Model Train Forum banner

1 - 20 of 235 Posts

·
Registered
Joined
·
169 Posts
Discussion Starter #1
Hi there,

I hope this is in the right forum. I am building/have built a 6' x 4' (1800mm x 1200mm) layout. At the moment it is connected to DC for testing purposes - inclines, curves, etc., - which is now almost complete except for tunnels scenery and other bits & pieces. I have a Digitrax DCS50 ready to go when I have completed my control panel - signals, points (as we call them here in Australia), and scenery lighting - to run DCC.
Now I need some help/advice. I have attached a jpg of my layout along with text to explain the volt readings at the track joints with circled numbers.

At the moment the running direction is anti-clockwise, but by using the crossovers at PM 5 - PM 8, direction can be reversed. This part of the layout is my dilemma as the polarity reverses on that section when going from straight running, through the crossovers to the other tracks. What do I now have to do to correct this "imbalance"? I do have some knowledge of DC, albeit 55 - 60 years ago when I was an apprentice electrician, (the brain cells aren't as good now as back then!) but am trying to come to grips with DCC. Once the crossovers are used I can institute reverse running, then back to normal. Also note in the layout jpg, there is a long station platform where points PM 2 to PM4 are located. The platform ends just past the temporary power supply location. This platform is the common starting point.

What I would like to know - and I think this is correct - I need at least one auto-reversing unit at the crossover. Also where and how many droppers do I need to connect to the DCC Bus? Also do I need insulated rail joiners anywhere - (hopefully not!!). :)

Sorry for such a long post, but I want to get moving on sorting out the electricals before doing the scenery and tunnels. (Upper tunnel on left end of layout at the points.) Only the first part of the left hand end of the crossovers are in the tunnel.
 

Attachments

·
Registered
Joined
·
2,953 Posts
You don't say if the crossover is a self contained unit or made from four turnouts. No matter, you won't need any auto reversing units, but you will need insulated joiners at points 1, 2, 3 & 4. Sorry I've just seen its made from sectional track. And also on the straight sections between PM 6 & 7 and PM 5 & 8 plus one at 5. As for power feeds these would need to be at PMs 5, 6, 7, 8 & PM3 at the bottom. This should be enough to supply the whole layout. That's how I see it unless I've gone wrong somewhere!
You will also need an insulated joiner at R600 near PM4.
 

·
Registered
Joined
·
169 Posts
Discussion Starter #3
Thanks Cycleops.

Would I require insulated joiners on both rails, or just one? Or better still, - if it's not too much trouble - would you be able to copy the attachment and mark the position of the joiners and send via PM? Also I thought of adding feed droppers at all the points where I have "+" & "-" marked. Would that be "overkill"?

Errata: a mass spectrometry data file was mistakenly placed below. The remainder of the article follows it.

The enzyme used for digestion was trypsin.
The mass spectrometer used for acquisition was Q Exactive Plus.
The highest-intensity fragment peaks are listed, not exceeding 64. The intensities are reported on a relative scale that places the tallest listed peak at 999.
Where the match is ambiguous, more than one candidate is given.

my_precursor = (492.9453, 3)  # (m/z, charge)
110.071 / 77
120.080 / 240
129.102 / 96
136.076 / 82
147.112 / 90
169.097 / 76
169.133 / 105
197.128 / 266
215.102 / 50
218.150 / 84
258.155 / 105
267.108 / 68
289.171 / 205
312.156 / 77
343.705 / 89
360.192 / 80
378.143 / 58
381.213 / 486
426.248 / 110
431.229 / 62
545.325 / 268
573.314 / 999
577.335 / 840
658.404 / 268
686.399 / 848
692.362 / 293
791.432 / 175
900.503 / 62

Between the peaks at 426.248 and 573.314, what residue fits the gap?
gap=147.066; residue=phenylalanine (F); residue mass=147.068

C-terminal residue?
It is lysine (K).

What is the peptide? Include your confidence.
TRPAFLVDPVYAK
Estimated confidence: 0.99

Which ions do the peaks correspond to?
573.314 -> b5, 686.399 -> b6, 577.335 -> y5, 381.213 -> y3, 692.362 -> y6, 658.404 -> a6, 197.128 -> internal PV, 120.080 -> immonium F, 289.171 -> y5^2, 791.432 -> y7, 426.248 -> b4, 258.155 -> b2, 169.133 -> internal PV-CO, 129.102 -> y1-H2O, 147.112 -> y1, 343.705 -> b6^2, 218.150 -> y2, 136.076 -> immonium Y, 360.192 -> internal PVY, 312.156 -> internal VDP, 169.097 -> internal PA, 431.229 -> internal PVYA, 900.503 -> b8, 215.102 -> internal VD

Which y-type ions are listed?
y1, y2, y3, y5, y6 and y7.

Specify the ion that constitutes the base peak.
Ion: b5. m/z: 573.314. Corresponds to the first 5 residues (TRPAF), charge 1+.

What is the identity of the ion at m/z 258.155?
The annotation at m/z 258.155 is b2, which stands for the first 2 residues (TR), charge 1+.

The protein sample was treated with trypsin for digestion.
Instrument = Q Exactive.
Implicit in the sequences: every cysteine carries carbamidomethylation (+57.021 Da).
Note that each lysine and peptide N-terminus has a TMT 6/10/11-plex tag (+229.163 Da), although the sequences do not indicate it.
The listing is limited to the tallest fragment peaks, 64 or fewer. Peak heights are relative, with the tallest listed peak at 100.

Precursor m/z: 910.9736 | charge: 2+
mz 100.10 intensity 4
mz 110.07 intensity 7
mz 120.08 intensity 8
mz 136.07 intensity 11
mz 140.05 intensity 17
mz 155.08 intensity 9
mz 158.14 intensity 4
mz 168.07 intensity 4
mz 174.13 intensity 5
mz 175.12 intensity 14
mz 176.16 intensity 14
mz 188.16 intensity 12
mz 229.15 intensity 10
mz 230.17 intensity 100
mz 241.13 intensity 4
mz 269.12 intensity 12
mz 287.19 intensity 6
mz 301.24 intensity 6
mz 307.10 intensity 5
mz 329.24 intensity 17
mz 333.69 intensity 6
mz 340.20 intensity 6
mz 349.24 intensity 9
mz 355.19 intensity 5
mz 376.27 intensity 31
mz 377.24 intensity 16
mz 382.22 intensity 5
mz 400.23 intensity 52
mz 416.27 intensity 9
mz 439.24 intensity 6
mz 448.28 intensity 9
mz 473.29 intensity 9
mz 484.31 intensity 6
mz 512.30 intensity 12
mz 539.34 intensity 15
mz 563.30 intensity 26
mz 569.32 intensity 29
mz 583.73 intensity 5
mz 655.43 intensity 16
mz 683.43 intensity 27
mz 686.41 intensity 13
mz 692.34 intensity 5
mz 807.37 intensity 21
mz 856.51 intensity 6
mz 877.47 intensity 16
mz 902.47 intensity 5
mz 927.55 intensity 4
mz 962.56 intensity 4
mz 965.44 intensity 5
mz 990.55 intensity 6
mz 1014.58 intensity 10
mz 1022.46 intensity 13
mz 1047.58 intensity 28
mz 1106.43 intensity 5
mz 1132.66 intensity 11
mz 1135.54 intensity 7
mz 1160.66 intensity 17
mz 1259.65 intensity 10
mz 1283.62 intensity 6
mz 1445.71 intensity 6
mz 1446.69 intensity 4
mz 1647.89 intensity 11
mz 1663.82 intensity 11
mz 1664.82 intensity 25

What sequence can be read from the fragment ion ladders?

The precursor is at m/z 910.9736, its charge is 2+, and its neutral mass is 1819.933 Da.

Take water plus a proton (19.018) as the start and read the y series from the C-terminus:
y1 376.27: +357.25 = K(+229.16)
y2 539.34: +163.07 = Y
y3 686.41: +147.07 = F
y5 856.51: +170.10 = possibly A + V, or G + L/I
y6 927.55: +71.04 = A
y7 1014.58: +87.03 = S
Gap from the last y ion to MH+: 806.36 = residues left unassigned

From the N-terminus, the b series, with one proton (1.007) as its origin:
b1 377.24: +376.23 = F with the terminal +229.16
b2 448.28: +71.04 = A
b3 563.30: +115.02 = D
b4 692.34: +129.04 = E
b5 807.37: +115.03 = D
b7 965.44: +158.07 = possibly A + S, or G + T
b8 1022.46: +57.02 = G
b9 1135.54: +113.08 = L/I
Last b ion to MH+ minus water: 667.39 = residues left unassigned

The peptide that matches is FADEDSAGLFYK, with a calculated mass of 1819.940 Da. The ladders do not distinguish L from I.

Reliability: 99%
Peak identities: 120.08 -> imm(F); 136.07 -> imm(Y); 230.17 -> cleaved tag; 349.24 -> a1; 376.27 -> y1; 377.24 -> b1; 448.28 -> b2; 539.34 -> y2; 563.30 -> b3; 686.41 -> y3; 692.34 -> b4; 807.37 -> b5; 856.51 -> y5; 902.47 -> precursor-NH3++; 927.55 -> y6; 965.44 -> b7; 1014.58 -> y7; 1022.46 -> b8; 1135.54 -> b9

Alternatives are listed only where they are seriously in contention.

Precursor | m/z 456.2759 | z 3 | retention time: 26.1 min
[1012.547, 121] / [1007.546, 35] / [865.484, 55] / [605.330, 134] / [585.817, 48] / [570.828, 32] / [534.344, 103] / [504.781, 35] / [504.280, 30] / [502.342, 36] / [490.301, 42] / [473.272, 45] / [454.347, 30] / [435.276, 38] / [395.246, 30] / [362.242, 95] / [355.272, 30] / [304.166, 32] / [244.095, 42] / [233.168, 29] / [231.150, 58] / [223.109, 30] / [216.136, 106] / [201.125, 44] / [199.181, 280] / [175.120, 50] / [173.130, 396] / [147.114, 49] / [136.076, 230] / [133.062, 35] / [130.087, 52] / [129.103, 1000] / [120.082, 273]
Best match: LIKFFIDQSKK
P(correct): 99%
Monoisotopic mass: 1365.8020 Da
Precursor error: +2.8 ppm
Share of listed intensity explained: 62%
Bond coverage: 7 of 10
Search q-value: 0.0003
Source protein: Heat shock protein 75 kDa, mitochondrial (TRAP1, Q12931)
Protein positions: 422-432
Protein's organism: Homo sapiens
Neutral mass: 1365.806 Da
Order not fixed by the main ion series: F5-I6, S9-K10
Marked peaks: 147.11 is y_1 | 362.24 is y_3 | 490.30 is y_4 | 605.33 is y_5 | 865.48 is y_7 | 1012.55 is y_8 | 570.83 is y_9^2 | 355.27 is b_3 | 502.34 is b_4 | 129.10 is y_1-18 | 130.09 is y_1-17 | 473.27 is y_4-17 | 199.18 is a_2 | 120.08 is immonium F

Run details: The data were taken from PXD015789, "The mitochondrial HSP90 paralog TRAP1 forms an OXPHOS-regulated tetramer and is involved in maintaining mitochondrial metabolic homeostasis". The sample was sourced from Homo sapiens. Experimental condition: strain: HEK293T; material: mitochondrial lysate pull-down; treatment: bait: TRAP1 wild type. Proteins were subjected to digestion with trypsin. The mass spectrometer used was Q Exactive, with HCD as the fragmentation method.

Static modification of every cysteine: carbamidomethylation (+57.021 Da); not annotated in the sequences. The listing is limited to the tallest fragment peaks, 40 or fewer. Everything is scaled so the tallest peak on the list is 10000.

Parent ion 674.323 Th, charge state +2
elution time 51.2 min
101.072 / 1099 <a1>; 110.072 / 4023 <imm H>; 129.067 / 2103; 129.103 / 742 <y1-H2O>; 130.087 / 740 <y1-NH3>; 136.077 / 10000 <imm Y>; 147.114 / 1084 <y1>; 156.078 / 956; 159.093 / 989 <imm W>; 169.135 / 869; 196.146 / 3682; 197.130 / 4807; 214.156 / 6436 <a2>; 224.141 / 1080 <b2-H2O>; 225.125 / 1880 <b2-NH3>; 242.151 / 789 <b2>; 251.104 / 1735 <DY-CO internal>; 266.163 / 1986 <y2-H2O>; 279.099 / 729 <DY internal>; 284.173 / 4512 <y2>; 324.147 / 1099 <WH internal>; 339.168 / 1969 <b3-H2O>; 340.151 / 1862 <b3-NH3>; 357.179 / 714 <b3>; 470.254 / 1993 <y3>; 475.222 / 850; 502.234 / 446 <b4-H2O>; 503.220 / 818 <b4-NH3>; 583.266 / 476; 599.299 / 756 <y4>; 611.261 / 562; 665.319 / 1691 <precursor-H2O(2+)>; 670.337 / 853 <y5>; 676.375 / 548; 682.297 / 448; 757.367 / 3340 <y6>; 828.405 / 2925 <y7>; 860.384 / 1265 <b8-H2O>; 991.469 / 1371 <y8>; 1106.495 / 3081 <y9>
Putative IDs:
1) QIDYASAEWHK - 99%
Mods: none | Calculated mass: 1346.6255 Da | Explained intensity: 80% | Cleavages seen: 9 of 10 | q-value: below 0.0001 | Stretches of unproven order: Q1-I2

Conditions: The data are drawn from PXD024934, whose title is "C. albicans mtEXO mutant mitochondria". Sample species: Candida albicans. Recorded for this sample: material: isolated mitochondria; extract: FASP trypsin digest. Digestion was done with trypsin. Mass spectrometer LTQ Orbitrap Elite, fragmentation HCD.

At my age - 70's - I have forgotten a lot of my electrical theory, as I have been retired for about 15 years. :( Therefore that is why I have posted this thread.

Thanks again for your reply.
 

·
Registered
Joined
·
2,953 Posts
No problem, I'll try to copy it and make some notes on the plan and pm you. I've had another look at it and your power feeds are all fine, except you have a few too many.
 

·
Registered
Joined
·
169 Posts
Discussion Starter #5
Ok, thanks Cycleops.

Just cross out the power feeds I don't need. :) They were where I measured the polarity and voltage on the joints. I assume the insulated joiners will prevent any shorts - if there are any? :)

Those polarity and voltages: note on the 3 tracks on the left, 2 are "+" & "-" and 1 is "-" & "+".
 

·
Registered
Joined
·
1,018 Posts
Since you have already discovered the polarity conflicts causing your shorts, you will need auto reversers or manual DPDT switches to avoid the shorts while running trains. The insulated joiners will prevent the shorts on the powered static track, but when the trains cross them, the short is made again.
 

·
Registered
Joined
·
5,242 Posts
If your layout is working fine with DC, it will work just fine with DCC.
A short is a short. If no short in DC you won't have any with DCC.
I don't think you can have too many feeders. I hope to have feeders
to each piece of track on my new layout. It might be overkill, but won't hurt a thing.
 

·
Registered
Joined
·
169 Posts
Discussion Starter #8
Thanks Mopac for your reply.

If you refer to the 2 attachments in my original post, you will see in the second attachment where I state the main voltmeter drops from 15.9V to 4V indicating a short.
 

·
Registered
Joined
·
5,242 Posts
I must admit I did not look at the 2nd one. Volts all looked good on first and
I made my post. Maybe I am missing something but I don't know how you
could take measurements with a short. My DC transformer's circuit breaker
would blow with a short and shut off. Yes you have a voltage drop but I don't
know if it is a short. Looking at the diagram of your layout I don't see a short.
I don't claim to be an expert though.
 

·
Registered
Joined
·
8,458 Posts
We had a very similar reverse loop problem to this on another layout
a few weeks ago involving a double crossover.

I drew out your layout using red for 'left' rail and black for 'right'.
You should do the same. It would guide your track drop wiring.